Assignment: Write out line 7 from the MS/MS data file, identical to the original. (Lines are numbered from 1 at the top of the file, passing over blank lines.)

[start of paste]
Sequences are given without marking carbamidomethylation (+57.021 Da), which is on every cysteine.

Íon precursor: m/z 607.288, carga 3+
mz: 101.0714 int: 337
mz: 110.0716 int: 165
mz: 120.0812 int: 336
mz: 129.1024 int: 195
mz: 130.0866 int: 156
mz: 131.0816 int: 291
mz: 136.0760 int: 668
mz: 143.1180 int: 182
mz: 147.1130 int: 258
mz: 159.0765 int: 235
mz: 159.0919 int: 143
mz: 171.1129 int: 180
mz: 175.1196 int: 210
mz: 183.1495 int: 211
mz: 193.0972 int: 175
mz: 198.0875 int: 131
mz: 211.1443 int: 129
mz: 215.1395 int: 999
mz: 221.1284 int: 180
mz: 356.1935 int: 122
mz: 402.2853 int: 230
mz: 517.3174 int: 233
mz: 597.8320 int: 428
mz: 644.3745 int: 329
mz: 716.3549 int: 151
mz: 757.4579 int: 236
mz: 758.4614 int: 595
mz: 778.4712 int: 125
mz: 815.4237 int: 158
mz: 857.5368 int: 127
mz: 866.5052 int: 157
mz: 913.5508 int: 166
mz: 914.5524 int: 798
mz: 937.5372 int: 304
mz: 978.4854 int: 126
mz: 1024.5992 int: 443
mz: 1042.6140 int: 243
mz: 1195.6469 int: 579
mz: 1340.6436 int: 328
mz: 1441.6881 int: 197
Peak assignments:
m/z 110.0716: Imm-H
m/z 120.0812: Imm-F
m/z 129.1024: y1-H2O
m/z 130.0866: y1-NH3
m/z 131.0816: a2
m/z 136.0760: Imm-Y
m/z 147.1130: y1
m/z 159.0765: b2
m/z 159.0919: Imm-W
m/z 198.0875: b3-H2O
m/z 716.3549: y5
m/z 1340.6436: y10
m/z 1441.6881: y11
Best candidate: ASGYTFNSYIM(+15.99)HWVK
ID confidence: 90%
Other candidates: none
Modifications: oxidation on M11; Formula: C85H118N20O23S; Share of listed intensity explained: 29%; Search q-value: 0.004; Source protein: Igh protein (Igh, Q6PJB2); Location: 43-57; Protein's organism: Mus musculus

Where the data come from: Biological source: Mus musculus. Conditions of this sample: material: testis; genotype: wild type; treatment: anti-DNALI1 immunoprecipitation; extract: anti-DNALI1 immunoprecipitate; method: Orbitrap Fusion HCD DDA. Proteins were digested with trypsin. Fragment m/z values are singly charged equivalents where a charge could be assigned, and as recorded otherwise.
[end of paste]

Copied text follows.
mz: 130.0866 int: 156